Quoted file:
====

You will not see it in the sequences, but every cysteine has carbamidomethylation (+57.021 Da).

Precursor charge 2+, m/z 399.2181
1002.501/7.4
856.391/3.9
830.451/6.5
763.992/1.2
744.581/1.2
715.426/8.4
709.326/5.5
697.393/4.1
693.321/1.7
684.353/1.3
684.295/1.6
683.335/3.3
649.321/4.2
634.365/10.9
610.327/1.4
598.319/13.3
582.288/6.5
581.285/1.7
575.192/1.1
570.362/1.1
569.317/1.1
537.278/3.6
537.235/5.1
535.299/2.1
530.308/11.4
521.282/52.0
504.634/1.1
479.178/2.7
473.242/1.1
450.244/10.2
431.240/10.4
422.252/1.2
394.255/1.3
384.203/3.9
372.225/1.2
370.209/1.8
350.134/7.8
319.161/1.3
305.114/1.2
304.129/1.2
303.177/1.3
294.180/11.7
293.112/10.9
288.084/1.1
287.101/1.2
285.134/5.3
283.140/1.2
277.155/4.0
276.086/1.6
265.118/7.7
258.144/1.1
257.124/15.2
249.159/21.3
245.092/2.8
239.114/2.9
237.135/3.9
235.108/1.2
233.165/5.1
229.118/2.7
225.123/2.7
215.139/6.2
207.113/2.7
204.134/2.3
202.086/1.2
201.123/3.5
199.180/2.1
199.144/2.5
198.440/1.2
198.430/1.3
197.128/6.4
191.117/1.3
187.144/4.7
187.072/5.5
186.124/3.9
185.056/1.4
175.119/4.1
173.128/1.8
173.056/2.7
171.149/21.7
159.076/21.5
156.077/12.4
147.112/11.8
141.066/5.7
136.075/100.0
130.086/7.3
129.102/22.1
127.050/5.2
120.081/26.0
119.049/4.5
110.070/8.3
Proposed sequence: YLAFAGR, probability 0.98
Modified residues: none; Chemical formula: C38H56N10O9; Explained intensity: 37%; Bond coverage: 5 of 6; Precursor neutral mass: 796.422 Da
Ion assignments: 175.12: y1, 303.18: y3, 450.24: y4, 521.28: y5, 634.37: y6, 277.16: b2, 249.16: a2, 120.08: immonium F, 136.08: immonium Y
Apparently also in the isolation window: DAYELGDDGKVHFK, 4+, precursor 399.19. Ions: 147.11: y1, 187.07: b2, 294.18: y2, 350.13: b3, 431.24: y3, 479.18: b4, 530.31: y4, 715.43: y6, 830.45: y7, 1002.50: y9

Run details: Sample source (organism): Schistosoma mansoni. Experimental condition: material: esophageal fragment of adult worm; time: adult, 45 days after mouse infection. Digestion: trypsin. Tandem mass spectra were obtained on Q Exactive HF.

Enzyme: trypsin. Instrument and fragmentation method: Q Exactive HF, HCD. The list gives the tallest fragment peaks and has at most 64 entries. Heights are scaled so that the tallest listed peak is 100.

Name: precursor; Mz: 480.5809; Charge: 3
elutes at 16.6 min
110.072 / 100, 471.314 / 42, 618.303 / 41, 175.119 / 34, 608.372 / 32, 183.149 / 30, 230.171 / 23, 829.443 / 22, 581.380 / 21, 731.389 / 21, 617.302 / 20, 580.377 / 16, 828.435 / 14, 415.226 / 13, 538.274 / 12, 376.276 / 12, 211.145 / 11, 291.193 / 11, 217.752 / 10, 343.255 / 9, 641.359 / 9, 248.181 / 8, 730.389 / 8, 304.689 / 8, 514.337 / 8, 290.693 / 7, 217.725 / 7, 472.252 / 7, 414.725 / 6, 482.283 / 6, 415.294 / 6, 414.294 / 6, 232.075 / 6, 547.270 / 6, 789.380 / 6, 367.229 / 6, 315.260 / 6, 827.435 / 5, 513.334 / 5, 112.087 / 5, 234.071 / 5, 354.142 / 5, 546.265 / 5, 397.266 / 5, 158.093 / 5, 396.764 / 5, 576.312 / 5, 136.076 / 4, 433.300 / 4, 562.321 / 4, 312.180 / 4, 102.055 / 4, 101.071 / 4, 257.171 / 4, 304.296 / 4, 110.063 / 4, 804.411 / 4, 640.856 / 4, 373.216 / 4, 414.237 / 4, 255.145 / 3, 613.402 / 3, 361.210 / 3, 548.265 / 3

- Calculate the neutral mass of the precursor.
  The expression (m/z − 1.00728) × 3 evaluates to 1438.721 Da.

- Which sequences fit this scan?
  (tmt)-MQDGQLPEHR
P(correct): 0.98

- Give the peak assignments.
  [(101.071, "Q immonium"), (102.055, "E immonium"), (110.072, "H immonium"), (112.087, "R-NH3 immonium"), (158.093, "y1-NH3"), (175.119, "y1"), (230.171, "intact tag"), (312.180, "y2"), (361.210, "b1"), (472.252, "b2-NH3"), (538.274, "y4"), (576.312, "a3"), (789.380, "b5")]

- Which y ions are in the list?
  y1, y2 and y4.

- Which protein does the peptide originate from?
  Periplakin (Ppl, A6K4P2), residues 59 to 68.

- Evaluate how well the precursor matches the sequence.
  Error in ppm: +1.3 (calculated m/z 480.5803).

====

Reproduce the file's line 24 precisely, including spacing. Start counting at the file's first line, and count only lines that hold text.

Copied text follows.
537.278/3.6